Legendary actor, marvelous SPTC production mesh with ‘Barrymore’

October 30, 2002
Santa Paula News
By Peggy Kelly Santa Paula TimesJohn Barrymore: the name, for those lucky enough to have heard of or seen the famed actor who died 50 years ago, is one not easily dismissed on any level. But even those unfamiliar with the black sheep of the Barrymore family will be fascinated and delighted with the Santa Paula Theater Center production of “Barrymore.”The scion of two legendary acting families - Drew and Barrymore - the play, starring a dazzling Ron Rezac as the actor, affectionately dubbed “The Monster” by old friends, shows Barrymore’s last attempt to recapture the genius of his portrayal of Shakespeare’s “Richard III” for an upcoming 1942 screen test.The role was the one that in 1920 created a furor over Barrymore, to this day still considered one of the handsomest men to ever grace stage or screen, whose original Broadway performance of the hunchbacked, evil prince is unequaled. Barrymore was already famous and had all the earmarks of becoming a great stage comedian, which made the transformation to genius in “Richard III” all the more stunning.But the Barrymore in William Luce’s play is not about the gloriously handsome youth who held the world in his palm of his hand, but rather of the ailing, aging man who soon replaced the world with a bottle, divorces, neglected children and blackouts.Alas, John traded true fame for tabloid notoriety while his siblings, Lionel and Ethel, carried on the acclaimed tradition of acting’s Royal Family.But John never gave up, at least easily. And in “Barrymore” he takes to a jumbled stage that only emphasizes his innate elegance while his frustrated prompter - a mostly unseen man named Frank, a very appropriate name, by the way - tries to bring some continuity to the chaos that was Barrymore. SPTC newcomer Andrew Brasted does an excellent turn as the prompter, a man alternately frustrated and delighted by his duties.From Rezac’s first appearance, framed dramatically in the doorway, prominent bags under his eyes and the ever-present doctor’s bag holding booze under his arm, to the last moment of the play, the audience is in the presence of genius both that of Barrymore and this fine SPTC production.“A man isn’t old until regrets take the place of dreams,” is a key line uttered by “The Great Profile,” whose few regrets are punctuated by bawdy limericks, musings of his father, the “bum” who booze and insanity killed off at the height of his own glorious stage career, and other fascinating memories that shaped the man and the actor.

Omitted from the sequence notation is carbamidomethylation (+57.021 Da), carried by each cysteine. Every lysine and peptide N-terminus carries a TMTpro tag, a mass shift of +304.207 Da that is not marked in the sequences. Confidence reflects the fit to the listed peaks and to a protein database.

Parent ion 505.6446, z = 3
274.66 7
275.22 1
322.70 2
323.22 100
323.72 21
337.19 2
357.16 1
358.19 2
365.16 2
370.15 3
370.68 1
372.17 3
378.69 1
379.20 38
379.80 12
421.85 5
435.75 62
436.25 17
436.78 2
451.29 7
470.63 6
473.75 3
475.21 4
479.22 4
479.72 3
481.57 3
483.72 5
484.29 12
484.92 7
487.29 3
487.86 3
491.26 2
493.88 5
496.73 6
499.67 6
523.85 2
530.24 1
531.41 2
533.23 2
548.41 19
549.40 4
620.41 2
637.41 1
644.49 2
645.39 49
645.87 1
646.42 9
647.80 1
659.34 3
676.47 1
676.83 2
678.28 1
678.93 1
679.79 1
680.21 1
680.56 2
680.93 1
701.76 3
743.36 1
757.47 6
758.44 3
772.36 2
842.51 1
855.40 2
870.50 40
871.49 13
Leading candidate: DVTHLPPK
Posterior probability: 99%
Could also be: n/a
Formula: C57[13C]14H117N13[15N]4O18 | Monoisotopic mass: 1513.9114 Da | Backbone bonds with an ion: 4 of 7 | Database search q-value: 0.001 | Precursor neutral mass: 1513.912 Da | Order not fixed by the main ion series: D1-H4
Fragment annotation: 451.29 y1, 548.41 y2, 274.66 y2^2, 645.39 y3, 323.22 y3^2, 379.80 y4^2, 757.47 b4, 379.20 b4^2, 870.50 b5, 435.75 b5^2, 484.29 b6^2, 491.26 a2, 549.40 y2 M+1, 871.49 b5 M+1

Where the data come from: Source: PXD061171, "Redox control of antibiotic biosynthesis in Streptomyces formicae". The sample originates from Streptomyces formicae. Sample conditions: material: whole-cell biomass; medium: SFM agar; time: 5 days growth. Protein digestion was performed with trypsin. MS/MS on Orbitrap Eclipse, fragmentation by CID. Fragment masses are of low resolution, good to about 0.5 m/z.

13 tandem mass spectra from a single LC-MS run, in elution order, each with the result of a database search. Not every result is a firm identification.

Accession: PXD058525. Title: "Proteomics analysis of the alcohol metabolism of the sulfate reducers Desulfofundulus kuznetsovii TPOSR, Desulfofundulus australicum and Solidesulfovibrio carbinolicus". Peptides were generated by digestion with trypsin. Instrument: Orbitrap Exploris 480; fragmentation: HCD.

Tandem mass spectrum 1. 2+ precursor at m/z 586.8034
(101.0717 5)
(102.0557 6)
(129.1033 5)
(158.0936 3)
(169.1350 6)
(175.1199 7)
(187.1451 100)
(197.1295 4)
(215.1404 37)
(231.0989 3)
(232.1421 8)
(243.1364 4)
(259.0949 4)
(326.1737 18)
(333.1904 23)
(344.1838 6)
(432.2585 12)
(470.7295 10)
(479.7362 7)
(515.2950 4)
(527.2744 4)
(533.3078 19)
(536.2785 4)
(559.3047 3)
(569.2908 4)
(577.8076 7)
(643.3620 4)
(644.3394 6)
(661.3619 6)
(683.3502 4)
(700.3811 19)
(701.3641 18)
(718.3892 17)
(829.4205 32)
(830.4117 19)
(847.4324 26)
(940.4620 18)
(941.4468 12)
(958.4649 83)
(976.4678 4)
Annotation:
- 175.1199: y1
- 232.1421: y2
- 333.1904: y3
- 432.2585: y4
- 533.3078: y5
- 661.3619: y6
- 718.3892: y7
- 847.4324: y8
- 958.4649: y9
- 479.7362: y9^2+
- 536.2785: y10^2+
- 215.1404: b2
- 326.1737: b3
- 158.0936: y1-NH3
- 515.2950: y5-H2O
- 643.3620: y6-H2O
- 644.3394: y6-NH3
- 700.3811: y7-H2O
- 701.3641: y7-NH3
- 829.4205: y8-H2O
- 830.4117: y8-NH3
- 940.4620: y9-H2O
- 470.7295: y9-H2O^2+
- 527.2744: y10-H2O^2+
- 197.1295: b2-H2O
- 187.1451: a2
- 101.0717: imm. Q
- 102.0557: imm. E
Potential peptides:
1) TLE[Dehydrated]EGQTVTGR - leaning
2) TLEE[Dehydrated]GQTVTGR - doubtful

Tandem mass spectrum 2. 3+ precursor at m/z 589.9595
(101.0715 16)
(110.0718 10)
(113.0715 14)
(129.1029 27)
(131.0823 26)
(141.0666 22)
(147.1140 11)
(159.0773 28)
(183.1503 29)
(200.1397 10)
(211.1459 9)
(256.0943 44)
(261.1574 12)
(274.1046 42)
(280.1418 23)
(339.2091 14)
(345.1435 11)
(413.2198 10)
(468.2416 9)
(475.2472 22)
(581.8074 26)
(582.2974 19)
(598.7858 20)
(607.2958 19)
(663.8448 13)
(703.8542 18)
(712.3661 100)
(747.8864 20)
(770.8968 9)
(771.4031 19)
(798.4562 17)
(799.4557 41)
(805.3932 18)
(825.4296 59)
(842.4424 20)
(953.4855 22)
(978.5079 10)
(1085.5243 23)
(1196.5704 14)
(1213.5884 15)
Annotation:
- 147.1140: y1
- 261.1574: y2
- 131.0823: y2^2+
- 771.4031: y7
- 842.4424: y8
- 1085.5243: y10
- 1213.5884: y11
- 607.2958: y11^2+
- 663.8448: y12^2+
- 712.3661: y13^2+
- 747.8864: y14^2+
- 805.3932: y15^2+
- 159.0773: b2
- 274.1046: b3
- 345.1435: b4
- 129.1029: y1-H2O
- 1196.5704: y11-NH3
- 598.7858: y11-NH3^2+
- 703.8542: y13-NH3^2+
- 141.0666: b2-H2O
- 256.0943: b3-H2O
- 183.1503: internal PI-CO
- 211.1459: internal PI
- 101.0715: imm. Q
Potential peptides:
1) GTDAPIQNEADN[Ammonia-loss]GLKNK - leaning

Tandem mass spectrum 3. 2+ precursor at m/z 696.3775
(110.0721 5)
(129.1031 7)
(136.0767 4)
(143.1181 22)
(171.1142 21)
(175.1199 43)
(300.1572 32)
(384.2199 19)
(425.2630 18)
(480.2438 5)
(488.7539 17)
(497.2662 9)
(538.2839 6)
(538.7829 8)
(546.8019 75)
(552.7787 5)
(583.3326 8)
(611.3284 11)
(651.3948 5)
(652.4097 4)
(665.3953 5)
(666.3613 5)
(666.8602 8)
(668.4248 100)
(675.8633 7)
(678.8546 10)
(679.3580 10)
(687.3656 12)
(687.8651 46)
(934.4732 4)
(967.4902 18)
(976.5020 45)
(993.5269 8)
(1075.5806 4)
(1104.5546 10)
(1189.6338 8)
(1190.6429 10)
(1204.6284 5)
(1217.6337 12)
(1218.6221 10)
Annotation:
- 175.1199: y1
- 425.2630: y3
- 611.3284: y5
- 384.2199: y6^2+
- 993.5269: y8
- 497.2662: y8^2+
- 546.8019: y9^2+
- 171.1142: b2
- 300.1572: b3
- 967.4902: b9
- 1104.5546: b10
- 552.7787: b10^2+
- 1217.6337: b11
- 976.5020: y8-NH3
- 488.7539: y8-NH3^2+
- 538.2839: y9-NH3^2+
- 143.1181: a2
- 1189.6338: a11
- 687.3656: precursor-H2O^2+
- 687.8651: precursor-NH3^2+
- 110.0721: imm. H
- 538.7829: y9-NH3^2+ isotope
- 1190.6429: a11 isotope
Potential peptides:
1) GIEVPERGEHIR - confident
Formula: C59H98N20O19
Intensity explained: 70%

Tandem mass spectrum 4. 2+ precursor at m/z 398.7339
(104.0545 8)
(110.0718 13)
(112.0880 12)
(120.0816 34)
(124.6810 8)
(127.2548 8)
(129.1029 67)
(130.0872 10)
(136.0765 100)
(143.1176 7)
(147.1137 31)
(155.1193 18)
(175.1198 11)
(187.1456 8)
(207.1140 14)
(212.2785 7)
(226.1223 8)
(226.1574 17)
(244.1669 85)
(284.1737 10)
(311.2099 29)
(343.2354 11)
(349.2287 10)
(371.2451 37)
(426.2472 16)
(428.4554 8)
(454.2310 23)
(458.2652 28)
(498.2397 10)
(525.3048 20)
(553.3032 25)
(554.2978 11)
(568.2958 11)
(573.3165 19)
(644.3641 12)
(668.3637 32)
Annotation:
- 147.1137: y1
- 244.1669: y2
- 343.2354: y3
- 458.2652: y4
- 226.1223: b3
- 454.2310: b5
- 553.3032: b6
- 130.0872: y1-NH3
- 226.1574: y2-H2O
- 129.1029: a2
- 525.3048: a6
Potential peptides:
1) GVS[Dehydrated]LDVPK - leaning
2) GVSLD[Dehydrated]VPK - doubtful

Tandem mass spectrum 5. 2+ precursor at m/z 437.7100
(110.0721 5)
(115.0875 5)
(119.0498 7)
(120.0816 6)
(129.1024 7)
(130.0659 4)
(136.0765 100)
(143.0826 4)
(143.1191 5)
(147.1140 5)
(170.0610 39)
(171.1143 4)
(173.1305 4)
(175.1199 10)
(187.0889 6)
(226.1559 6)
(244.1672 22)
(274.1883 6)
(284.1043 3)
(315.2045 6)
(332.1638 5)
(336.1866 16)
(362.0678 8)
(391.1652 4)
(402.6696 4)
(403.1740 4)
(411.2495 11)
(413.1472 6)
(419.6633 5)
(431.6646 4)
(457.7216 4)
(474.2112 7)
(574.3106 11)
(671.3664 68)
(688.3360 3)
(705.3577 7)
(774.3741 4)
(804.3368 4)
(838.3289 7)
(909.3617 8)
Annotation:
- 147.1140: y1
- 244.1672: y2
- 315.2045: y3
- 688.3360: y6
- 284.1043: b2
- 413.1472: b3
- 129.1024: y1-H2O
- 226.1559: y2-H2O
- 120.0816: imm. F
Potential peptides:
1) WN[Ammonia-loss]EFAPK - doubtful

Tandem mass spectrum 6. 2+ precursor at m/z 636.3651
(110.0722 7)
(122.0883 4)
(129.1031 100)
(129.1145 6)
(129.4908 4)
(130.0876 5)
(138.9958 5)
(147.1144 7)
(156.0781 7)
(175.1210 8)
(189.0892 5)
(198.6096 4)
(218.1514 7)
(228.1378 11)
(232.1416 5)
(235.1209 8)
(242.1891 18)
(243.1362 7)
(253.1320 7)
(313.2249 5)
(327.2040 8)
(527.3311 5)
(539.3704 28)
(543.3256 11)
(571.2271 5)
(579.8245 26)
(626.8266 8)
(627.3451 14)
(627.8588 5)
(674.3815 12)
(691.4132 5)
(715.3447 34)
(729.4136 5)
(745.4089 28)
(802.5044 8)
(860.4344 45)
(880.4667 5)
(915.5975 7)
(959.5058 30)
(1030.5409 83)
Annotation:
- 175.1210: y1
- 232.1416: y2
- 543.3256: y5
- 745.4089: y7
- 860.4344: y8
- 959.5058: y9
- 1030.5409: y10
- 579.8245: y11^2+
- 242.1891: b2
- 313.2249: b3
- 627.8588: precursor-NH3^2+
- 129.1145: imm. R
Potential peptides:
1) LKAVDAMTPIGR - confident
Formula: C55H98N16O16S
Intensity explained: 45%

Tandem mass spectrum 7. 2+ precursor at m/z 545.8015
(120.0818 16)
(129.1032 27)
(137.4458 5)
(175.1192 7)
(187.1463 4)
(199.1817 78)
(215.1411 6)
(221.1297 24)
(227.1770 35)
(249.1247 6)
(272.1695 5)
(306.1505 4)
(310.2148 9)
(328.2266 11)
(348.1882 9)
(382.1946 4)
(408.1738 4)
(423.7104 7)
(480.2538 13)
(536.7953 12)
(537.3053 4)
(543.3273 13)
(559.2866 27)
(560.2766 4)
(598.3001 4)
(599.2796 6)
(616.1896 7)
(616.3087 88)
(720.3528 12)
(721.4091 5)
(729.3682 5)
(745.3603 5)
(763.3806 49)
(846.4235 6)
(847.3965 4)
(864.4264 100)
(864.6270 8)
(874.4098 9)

It is the stories galore - covering everything from Trixie the whore to gossip columnist Louella Parsons to George Bernard Shaw and beyond - that make up “Barrymore” and help explain the legend.By turns arrogant and insecure, jovial and joyless, the little boy raised by his beloved grandmother - Mum-mum - after his mother’s death, seduced by his stepmother, heartless lover and broken-hearted, Barrymore bares all, including flashes of madness and flashbacks to merrier times.“One of my greatest regrets is that I couldn’t sit in the audience and watch myself perform,” is a Barrymore lament, one that in this role should be shared by the wonderful Rezac who so ably whips together The Great Profile and The Monster in one delightful package.David Ralphe’s direction of “Barrymore,” produced by Leslie Nichols and stage managed by Karl Krause, is superb. Gary Richardson’s scenic and lighting design is excellent; Randon Pool’s costumes are top notch and lighting technicians John McKinley, Kate English, Suzi Skutley and Andrea Robles do a fine job.Not for children or the faint of heart, “Barrymore” runs through Oct. 20th.Call 525-4645 for ticket information and reservations.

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